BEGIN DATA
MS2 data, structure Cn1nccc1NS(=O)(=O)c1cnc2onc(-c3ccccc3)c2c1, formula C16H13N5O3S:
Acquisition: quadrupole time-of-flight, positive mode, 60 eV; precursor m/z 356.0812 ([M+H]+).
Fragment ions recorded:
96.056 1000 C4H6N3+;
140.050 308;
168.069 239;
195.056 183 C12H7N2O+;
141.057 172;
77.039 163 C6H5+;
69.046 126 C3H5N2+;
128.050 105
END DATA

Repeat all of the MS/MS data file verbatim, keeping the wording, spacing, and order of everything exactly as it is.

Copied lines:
MS2 data, structure Cn1nccc1NS(=O)(=O)c1cnc2onc(-c3ccccc3)c2c1, formula C16H13N5O3S:
Acquisition: quadrupole time-of-flight, positive mode, 60 eV; precursor m/z 356.0812 ([M+H]+).
Fragment ions recorded:
96.056 1000 C4H6N3+;
140.050 308;
168.069 239;
195.056 183 C12H7N2O+;
141.057 172;
77.039 163 C6H5+;
69.046 126 C3H5N2+;
128.050 105